General disorders and administration site conditions
1These reactions have occurred most commonly after 4-6 weeks and were generally reversible on stopping treatment. A full blood count is recommended every four weeks during the first three months of treatment. In addition, monitoring of the patient's clinical condition should continue and if a patient develops fever, sore throat, stomatitis or other signs of infection, treatment should be stopped and a full blood count obtained (see section 4.4). These adverse reactions have been observed in all age groups but appear to be more common in the elderly.
2Usually in the elderly, and possibly due to inappropriate secretion of antidiuretic hormone, hyponatraemia has been associated with all types of antidepressants and should be considered in all patients who develop drowsiness, confusion or convulsions whilst taking an antidepressant.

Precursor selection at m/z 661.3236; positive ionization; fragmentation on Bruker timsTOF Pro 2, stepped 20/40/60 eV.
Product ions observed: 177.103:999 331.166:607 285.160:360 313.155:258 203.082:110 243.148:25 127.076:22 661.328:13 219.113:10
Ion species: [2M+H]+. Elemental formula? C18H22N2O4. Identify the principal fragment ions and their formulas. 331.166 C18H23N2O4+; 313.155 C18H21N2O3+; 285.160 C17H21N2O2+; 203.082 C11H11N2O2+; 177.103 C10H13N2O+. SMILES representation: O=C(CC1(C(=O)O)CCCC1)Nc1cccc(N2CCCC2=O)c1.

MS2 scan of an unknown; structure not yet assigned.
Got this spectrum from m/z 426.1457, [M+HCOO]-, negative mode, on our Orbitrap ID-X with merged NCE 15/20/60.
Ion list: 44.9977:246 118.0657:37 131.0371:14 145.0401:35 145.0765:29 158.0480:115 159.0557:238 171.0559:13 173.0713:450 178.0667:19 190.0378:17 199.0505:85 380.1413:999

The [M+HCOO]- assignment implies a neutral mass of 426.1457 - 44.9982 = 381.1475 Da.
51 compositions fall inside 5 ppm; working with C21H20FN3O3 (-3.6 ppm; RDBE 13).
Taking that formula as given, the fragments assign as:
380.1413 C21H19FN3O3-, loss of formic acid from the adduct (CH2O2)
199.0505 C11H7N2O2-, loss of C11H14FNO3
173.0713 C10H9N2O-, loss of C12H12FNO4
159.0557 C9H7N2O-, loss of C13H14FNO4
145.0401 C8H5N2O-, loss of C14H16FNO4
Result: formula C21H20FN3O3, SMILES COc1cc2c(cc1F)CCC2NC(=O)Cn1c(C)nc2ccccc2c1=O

3Cases of suicidal ideation and suicidal behaviours have been reported during mianserin therapy or early after treatment discontinuation (see section 4.4).
4Although not reported with mianserin, these adverse events can occur with tricyclics and bridged tricyclics
Reporting of suspected adverse reactions
Reporting suspected adverse reactions after authorisation of the medicinal product is important. It allows continued monitoring of the benefit/risk balance of the medicinal product. Healthcare professionals are asked to report any suspected adverse reactions via the Yellow Card Scheme at: www.mhra.gov.uk/yellowcard
Symptoms of overdosage may include nausea and vomiting; dry mouth; constricted or dilated pupils; nystagmus; dizziness; ataxia; slow tendon reflexes; drowsiness; convulsions and coma. Cardiovascular effects reported include tachycardia or bradycardia; hypotension or hypertension; ECG abnormalities including ST elevation; PR interval shortening; first degree to complete heart block. In severe cases ventricular fibrillation and cardiac arrest may develop.